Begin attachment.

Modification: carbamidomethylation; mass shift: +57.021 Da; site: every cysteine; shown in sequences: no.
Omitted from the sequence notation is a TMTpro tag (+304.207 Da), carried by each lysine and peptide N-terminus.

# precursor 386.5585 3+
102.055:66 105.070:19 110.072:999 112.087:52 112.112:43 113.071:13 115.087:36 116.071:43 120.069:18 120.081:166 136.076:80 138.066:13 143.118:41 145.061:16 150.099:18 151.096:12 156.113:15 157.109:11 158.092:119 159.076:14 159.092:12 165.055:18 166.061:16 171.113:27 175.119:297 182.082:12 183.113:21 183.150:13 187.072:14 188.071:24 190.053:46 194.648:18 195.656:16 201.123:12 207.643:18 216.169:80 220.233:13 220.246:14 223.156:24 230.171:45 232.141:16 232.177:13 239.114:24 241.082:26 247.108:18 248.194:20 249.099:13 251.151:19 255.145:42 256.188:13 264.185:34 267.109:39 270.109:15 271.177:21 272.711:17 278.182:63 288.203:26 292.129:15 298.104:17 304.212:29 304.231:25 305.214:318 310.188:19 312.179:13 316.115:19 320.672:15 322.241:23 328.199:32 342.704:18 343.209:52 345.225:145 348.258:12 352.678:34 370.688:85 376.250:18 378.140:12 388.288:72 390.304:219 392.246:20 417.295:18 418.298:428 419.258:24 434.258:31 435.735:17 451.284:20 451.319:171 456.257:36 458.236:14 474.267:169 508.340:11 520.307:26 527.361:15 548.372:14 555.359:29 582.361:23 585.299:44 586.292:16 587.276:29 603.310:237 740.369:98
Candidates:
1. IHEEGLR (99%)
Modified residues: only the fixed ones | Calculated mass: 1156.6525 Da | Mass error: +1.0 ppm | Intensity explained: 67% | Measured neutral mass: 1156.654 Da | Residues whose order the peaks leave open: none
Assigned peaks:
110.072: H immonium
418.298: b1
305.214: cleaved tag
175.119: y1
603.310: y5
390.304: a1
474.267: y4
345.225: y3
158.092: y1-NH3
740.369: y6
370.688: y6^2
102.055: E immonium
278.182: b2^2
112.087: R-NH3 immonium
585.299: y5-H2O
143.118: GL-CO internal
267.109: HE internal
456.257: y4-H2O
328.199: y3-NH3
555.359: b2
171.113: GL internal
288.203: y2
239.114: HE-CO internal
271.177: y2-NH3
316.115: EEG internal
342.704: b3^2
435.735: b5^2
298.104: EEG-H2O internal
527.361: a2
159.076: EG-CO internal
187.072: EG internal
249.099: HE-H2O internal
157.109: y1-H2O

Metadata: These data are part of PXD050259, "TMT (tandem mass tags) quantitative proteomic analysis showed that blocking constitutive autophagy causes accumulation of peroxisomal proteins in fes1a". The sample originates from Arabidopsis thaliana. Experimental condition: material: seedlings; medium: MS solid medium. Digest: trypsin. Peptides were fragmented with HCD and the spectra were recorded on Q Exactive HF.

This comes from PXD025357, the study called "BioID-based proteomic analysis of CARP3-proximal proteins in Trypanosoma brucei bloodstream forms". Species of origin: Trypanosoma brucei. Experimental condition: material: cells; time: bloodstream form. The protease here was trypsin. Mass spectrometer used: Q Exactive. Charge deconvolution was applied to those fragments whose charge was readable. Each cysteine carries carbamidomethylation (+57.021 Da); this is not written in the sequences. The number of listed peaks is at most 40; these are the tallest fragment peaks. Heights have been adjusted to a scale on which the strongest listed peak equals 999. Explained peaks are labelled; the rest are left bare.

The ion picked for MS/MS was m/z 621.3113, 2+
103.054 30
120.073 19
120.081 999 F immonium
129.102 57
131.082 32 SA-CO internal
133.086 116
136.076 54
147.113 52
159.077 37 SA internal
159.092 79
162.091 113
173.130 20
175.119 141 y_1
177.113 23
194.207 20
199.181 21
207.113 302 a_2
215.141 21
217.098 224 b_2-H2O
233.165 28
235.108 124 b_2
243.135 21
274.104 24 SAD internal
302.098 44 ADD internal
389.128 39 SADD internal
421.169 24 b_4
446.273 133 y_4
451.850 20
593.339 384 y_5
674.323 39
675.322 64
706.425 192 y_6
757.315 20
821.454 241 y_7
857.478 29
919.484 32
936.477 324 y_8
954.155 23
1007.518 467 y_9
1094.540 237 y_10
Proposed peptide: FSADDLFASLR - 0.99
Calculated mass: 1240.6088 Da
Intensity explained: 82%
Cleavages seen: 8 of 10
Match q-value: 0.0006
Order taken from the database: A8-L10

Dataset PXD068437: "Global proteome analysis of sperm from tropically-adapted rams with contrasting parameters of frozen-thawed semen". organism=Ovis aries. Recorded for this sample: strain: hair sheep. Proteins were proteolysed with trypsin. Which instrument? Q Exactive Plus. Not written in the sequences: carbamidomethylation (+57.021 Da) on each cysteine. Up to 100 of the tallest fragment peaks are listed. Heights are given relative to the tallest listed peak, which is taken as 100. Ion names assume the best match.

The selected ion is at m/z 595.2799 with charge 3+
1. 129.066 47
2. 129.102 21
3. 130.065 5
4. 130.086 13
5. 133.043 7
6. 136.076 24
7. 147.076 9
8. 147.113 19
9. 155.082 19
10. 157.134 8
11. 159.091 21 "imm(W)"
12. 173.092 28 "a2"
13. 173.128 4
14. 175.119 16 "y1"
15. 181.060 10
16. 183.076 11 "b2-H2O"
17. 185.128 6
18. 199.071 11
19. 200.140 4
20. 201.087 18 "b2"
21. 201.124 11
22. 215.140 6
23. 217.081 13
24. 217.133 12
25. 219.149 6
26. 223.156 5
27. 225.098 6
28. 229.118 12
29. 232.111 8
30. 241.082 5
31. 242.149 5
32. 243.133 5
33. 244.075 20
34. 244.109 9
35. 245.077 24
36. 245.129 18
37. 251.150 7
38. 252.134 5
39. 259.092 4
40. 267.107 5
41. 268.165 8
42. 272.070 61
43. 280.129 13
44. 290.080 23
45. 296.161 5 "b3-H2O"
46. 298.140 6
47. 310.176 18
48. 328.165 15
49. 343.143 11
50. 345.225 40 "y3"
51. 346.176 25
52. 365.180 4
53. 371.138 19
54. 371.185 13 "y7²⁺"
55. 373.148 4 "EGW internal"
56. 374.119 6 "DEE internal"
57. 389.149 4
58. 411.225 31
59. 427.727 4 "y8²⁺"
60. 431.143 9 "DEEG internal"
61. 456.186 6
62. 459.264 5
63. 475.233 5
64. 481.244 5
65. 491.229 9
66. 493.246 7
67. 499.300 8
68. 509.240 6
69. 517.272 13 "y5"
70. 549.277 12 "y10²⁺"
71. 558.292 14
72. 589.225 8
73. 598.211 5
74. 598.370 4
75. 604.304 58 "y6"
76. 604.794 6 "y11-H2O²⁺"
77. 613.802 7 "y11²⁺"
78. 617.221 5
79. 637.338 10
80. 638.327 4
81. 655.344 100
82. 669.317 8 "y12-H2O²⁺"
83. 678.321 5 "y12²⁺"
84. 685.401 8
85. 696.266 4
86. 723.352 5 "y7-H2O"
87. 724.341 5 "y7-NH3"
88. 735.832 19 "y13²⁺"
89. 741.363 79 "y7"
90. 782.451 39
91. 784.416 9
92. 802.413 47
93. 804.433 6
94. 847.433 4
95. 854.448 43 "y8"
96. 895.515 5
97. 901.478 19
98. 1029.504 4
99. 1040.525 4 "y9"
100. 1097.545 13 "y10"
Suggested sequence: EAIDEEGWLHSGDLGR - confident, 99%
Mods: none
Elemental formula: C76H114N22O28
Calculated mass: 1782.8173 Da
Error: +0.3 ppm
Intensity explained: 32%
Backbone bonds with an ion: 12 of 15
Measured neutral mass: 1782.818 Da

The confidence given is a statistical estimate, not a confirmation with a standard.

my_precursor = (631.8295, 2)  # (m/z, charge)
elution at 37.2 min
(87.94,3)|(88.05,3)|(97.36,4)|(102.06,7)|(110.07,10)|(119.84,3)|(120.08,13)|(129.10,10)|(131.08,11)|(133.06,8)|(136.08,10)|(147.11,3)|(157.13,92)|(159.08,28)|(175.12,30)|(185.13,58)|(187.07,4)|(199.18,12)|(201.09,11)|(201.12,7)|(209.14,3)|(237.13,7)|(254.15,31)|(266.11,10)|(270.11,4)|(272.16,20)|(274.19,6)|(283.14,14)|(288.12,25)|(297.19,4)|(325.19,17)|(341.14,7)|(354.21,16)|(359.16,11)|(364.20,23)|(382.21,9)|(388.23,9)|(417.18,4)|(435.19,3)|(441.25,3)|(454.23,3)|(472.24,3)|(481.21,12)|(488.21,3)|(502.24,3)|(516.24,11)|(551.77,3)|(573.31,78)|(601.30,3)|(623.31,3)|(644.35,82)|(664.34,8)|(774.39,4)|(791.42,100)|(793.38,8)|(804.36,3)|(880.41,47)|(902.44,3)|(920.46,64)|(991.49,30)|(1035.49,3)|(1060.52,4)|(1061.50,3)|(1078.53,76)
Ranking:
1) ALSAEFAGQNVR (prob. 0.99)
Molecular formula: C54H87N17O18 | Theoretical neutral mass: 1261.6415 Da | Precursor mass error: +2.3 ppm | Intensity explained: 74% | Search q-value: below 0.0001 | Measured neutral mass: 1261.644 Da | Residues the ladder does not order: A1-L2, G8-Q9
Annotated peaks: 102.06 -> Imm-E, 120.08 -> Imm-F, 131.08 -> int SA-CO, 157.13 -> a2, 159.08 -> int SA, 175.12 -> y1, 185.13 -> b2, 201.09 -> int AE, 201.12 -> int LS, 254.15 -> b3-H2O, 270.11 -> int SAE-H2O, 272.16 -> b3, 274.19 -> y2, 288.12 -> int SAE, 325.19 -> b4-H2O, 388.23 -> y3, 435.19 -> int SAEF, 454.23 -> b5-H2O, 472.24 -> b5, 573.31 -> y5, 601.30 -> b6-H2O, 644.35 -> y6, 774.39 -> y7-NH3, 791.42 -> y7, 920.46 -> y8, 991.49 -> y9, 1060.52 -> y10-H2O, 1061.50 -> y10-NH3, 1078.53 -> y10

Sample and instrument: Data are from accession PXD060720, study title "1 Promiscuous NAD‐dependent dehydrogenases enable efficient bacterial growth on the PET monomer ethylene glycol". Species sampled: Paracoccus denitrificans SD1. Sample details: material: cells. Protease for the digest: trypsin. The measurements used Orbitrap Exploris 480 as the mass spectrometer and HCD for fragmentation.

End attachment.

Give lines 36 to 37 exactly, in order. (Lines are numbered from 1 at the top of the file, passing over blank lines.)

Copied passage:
298.104: EEG-H2O internal
527.361: a2